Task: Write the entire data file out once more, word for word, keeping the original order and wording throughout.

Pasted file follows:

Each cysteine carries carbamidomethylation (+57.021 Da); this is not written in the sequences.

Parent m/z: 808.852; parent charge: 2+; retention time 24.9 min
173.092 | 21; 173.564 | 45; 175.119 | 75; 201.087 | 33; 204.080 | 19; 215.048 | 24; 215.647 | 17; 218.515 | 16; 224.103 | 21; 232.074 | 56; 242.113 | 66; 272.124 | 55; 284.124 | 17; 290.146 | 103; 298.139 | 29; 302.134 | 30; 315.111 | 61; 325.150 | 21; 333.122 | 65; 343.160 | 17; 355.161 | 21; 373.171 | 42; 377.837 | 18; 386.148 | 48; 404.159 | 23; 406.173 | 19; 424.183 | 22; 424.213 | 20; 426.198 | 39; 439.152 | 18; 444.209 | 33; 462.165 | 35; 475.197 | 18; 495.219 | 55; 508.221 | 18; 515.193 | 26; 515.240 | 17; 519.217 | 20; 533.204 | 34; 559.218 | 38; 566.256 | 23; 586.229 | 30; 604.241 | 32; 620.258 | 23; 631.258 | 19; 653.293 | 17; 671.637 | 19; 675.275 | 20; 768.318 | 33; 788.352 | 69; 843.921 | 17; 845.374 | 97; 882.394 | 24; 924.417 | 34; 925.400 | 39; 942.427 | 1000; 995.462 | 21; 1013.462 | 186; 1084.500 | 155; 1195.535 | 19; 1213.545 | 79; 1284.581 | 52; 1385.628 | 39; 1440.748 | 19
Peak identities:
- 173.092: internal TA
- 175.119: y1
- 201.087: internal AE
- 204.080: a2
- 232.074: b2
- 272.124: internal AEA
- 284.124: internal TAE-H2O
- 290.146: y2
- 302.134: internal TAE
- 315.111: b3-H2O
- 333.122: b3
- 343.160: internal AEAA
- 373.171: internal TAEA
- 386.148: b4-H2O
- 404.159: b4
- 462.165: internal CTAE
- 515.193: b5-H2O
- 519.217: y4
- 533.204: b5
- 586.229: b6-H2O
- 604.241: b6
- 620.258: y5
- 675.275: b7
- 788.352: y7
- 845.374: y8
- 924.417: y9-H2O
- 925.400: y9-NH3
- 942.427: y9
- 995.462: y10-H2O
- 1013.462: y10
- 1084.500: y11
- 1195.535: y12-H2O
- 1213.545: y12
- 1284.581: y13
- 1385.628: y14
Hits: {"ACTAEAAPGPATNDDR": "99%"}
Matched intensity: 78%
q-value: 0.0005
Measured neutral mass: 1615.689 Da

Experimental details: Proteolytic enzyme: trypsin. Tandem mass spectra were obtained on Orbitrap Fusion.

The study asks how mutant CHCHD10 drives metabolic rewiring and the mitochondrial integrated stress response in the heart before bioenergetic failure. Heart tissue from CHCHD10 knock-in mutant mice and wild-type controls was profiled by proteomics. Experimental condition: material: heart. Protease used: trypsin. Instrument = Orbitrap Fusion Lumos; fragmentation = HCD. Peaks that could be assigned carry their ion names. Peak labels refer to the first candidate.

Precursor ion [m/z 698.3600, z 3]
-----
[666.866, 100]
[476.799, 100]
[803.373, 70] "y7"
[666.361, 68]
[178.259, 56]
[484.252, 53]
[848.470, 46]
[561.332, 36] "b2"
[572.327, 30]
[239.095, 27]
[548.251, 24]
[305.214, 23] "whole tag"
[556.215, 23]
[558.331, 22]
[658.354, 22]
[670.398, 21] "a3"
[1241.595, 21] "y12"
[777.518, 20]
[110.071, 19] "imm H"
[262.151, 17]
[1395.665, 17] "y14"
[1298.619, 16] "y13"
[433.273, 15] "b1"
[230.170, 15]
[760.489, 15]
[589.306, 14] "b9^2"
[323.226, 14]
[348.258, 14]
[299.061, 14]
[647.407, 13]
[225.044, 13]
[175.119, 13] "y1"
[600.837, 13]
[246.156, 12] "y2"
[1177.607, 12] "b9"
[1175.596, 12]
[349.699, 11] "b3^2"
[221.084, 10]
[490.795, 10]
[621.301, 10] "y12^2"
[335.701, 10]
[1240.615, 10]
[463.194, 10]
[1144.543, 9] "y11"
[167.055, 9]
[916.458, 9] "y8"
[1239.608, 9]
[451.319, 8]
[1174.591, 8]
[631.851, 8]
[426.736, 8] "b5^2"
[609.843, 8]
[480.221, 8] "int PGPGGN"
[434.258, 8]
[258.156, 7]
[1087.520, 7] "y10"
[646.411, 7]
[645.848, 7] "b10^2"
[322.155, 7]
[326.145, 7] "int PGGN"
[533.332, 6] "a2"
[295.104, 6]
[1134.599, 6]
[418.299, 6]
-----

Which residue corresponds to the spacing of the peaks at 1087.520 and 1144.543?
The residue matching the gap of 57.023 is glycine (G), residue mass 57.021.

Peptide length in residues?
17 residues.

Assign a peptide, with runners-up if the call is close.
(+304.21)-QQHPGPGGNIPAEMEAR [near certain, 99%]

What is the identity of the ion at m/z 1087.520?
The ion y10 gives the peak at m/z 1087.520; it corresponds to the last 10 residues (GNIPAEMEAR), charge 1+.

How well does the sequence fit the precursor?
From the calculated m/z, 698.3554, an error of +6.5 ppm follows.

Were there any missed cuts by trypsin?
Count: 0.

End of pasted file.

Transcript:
Each cysteine carries carbamidomethylation (+57.021 Da); this is not written in the sequences.

Parent m/z: 808.852; parent charge: 2+; retention time 24.9 min
173.092 | 21; 173.564 | 45; 175.119 | 75; 201.087 | 33; 204.080 | 19; 215.048 | 24; 215.647 | 17; 218.515 | 16; 224.103 | 21; 232.074 | 56; 242.113 | 66; 272.124 | 55; 284.124 | 17; 290.146 | 103; 298.139 | 29; 302.134 | 30; 315.111 | 61; 325.150 | 21; 333.122 | 65; 343.160 | 17; 355.161 | 21; 373.171 | 42; 377.837 | 18; 386.148 | 48; 404.159 | 23; 406.173 | 19; 424.183 | 22; 424.213 | 20; 426.198 | 39; 439.152 | 18; 444.209 | 33; 462.165 | 35; 475.197 | 18; 495.219 | 55; 508.221 | 18; 515.193 | 26; 515.240 | 17; 519.217 | 20; 533.204 | 34; 559.218 | 38; 566.256 | 23; 586.229 | 30; 604.241 | 32; 620.258 | 23; 631.258 | 19; 653.293 | 17; 671.637 | 19; 675.275 | 20; 768.318 | 33; 788.352 | 69; 843.921 | 17; 845.374 | 97; 882.394 | 24; 924.417 | 34; 925.400 | 39; 942.427 | 1000; 995.462 | 21; 1013.462 | 186; 1084.500 | 155; 1195.535 | 19; 1213.545 | 79; 1284.581 | 52; 1385.628 | 39; 1440.748 | 19
Peak identities:
- 173.092: internal TA
- 175.119: y1
- 201.087: internal AE
- 204.080: a2
- 232.074: b2
- 272.124: internal AEA
- 284.124: internal TAE-H2O
- 290.146: y2
- 302.134: internal TAE
- 315.111: b3-H2O
- 333.122: b3
- 343.160: internal AEAA
- 373.171: internal TAEA
- 386.148: b4-H2O
- 404.159: b4
- 462.165: internal CTAE
- 515.193: b5-H2O
- 519.217: y4
- 533.204: b5
- 586.229: b6-H2O
- 604.241: b6
- 620.258: y5
- 675.275: b7
- 788.352: y7
- 845.374: y8
- 924.417: y9-H2O
- 925.400: y9-NH3
- 942.427: y9
- 995.462: y10-H2O
- 1013.462: y10
- 1084.500: y11
- 1195.535: y12-H2O
- 1213.545: y12
- 1284.581: y13
- 1385.628: y14
Hits: {"ACTAEAAPGPATNDDR": "99%"}
Matched intensity: 78%
q-value: 0.0005
Measured neutral mass: 1615.689 Da

Experimental details: Proteolytic enzyme: trypsin. Tandem mass spectra were obtained on Orbitrap Fusion.

The study asks how mutant CHCHD10 drives metabolic rewiring and the mitochondrial integrated stress response in the heart before bioenergetic failure. Heart tissue from CHCHD10 knock-in mutant mice and wild-type controls was profiled by proteomics. Experimental condition: material: heart. Protease used: trypsin. Instrument = Orbitrap Fusion Lumos; fragmentation = HCD. Peaks that could be assigned carry their ion names. Peak labels refer to the first candidate.

Precursor ion [m/z 698.3600, z 3]
-----
[666.866, 100]
[476.799, 100]
[803.373, 70] "y7"
[666.361, 68]
[178.259, 56]
[484.252, 53]
[848.470, 46]
[561.332, 36] "b2"
[572.327, 30]
[239.095, 27]
[548.251, 24]
[305.214, 23] "whole tag"
[556.215, 23]
[558.331, 22]
[658.354, 22]
[670.398, 21] "a3"
[1241.595, 21] "y12"
[777.518, 20]
[110.071, 19] "imm H"
[262.151, 17]
[1395.665, 17] "y14"
[1298.619, 16] "y13"
[433.273, 15] "b1"
[230.170, 15]
[760.489, 15]
[589.306, 14] "b9^2"
[323.226, 14]
[348.258, 14]
[299.061, 14]
[647.407, 13]
[225.044, 13]
[175.119, 13] "y1"
[600.837, 13]
[246.156, 12] "y2"
[1177.607, 12] "b9"
[1175.596, 12]
[349.699, 11] "b3^2"
[221.084, 10]
[490.795, 10]
[621.301, 10] "y12^2"
[335.701, 10]
[1240.615, 10]
[463.194, 10]
[1144.543, 9] "y11"
[167.055, 9]
[916.458, 9] "y8"
[1239.608, 9]
[451.319, 8]
[1174.591, 8]
[631.851, 8]
[426.736, 8] "b5^2"
[609.843, 8]
[480.221, 8] "int PGPGGN"
[434.258, 8]
[258.156, 7]
[1087.520, 7] "y10"
[646.411, 7]
[645.848, 7] "b10^2"
[322.155, 7]
[326.145, 7] "int PGGN"
[533.332, 6] "a2"
[295.104, 6]
[1134.599, 6]
[418.299, 6]
-----

Which residue corresponds to the spacing of the peaks at 1087.520 and 1144.543?
The residue matching the gap of 57.023 is glycine (G), residue mass 57.021.

Peptide length in residues?
17 residues.

Assign a peptide, with runners-up if the call is close.
(+304.21)-QQHPGPGGNIPAEMEAR [near certain, 99%]

What is the identity of the ion at m/z 1087.520?
The ion y10 gives the peak at m/z 1087.520; it corresponds to the last 10 residues (GNIPAEMEAR), charge 1+.

How well does the sequence fit the precursor?
From the calculated m/z, 698.3554, an error of +6.5 ppm follows.

Were there any missed cuts by trypsin?
Count: 0.